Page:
Recently I have been interacting directly with some guys at Bohemia Interactive. With the latest update, BIS_fnc_parseNumberSafe hasn’t been as safe as it should have been. A few great discussions later and I am hopeful that the guys at BI have it right this time, finally patching that multi-year vulnerability.

During our back and forth, someone brought a new way to execute code to my attention. It’s been in Arma for a very long time and most SQF devs have used it, but, I’ll be honest, even I never imagined this as a possible vulnerability until recently. That method was Lazy Evaluation.

Lazy eval, for those who are unfamiliar with the term, is a slightly complex topic, but you’ll recognize it as very useful functionality. It allows if statements to check if a variable is nil and compare that variable in a single line without error.

This is an example of lazy evaluation. The isNil boolean statement is checked first before the second statement is run. If the first statement returns false, the second is never run. This can save tons of performance if used properly. This is powered by both && and || operators. If the second statement is CODE, it will be executed if the first statement is true (or false in the latter case).

So there we have it. Lazy eval is useful, but it also executes code. Here is a great example clearly demonstrating how lazy eval executes code.

This function does exactly as it implies. If the first boolean value (alive _target) is true, then the second operation is executed. _result will contain a true or false value, letting the function caller know if it executed successfully.

So if we can find a place that code can be inserted into the second half of an AND or OR statement, then we could execute that code. A bit complex, but let’s take a look at a location in Arma that has this flaw.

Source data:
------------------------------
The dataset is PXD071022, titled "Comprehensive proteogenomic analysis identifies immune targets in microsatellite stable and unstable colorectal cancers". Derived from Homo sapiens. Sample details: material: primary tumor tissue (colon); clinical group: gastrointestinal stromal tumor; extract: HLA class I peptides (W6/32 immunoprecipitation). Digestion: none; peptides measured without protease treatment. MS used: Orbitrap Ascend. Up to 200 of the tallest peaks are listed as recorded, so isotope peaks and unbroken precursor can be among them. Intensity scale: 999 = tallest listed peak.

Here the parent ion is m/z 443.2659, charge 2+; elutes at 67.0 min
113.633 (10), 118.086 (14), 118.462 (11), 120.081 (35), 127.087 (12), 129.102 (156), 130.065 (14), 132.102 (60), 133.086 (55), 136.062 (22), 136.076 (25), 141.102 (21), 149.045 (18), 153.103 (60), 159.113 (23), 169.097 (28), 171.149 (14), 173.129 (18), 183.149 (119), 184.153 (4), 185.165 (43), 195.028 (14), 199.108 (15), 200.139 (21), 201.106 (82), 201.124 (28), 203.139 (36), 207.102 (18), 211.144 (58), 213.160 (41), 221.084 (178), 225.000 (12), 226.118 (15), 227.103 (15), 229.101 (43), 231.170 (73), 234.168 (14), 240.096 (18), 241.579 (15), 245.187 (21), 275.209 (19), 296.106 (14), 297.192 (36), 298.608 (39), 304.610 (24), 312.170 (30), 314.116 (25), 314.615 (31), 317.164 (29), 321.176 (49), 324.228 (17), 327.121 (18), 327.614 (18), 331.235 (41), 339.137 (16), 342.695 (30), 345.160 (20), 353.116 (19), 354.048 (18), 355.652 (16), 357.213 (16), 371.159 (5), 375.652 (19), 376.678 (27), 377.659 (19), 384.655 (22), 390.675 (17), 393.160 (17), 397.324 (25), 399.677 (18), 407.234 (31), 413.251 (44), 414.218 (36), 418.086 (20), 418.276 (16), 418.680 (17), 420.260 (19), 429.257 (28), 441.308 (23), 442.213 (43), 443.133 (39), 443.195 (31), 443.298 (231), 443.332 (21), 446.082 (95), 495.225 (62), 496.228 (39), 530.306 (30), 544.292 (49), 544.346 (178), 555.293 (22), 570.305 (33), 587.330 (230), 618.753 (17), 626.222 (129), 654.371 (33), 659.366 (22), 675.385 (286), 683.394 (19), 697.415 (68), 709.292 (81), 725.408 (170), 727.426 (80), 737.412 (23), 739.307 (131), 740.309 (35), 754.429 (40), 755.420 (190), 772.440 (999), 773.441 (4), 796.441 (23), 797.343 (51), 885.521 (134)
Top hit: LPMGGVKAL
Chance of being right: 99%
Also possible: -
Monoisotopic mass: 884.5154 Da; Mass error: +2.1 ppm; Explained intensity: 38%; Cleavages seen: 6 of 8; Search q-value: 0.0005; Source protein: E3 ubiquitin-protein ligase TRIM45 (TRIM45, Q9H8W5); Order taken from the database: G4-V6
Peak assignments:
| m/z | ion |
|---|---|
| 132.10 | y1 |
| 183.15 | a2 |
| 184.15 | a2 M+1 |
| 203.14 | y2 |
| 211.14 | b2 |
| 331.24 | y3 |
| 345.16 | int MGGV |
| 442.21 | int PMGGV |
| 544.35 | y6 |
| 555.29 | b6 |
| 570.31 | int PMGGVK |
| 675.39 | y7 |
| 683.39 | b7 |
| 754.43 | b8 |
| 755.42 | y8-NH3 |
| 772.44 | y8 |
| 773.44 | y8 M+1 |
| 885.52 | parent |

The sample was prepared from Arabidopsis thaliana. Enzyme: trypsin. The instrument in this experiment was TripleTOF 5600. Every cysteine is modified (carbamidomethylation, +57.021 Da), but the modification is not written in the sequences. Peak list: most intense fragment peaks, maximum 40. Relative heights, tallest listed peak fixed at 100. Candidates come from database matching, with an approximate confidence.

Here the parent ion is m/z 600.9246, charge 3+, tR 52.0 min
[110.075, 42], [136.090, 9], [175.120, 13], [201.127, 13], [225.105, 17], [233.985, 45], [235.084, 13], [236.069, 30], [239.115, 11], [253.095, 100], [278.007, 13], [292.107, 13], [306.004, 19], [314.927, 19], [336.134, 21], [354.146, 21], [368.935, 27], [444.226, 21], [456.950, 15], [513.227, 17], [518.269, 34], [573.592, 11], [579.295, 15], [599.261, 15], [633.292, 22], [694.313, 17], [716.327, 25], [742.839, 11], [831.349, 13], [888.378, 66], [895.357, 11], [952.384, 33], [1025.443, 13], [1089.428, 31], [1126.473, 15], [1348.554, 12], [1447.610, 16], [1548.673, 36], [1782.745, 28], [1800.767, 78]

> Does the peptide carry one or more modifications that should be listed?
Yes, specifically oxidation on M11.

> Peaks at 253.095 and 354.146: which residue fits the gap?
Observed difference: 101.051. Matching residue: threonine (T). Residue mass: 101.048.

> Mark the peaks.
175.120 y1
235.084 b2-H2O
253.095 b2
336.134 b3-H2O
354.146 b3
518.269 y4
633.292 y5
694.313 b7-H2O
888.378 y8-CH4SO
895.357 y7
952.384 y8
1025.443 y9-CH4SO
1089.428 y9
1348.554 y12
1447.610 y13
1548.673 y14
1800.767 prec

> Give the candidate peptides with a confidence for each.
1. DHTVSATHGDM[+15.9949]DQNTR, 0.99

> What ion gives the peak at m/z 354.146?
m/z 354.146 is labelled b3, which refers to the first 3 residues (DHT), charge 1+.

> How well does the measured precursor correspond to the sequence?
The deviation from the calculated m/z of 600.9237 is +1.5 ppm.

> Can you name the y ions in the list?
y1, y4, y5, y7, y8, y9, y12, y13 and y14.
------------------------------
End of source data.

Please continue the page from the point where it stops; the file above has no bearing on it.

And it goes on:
Alright, so this example snippet example comes from RscDisplayMPInterrupt. At the very end, we see this onUnload case. In here, we can see that, if stream friendly UI is disabled, and BIS_shownChat is true, then the game will show the chat once we close the escape menu. A few issues here.

  1. The first statement will almost always be true unless the user specifically changes a setting
  2. The second statement is not already being lazy evaluated
  3. The second statement is just a variable that could theoretically be any datatype
  4. The second statement is a variable from uiNamespace, which will allow us to set it’s value outside of the MP session

So what happens if we do change BIS_shownChat to code? Well, the AND operation treats it as a lazy evaluation. If the first statement is true, which it will be in most cases, then the code set in BIS_shownChat will execute. Boom. Exploited.

One issue we could run into is at the top of this script. BIS_shownChat has it’s value set whenever we open the escape menu, so game over? No, if we use compileFinal, that write will simply fail. So in order to exploit this, we need to build a compileFinaled payload that we can permanently set BIS_shownChat to. This payload must return a value, either true of false, otherwise this AND operation would error out. Secondly, we will need a variable that can contain our modifiable payload, something to actually run. This way we can change it without restarting our game. Let’s look!

So this exploit does everything what we want. If BIS_shownChat needs to be set to code, we do so with compileFinal. We have a variable, Main_Payload, hidden away that contains our executable payload. We execute our payload from the missionNamespace, which is where most developers assume their code is executed in. Lastly, we do return true to prevent our AND statement in the exploited code from erroring out. This can be run in 3DEN and will be executable in MP simply by opening and closing the escape menu!

I am writing this before I’ve seen how BI plans to patch it, but a simple fix is to simply wrap our variable in RscDisplayMPInterrupt in code brackets. Such as this: {(uiNamespace getVariable [“BIS_shownChat”, true])}. This way it always does lazy evaluation but the variable will not execute if it is code, but rather will error out.

Well, that’s it. This exploit has existed for a very long time. I suppose it’s been in Arma since alpha. I never had a reason to dive into lazy eval so I’ve never tried using it to execute a payload before. It’s really cool to see how it works in such an obvious and elegant solution!

You can view the complete Source Code for this exploit on my hastebin!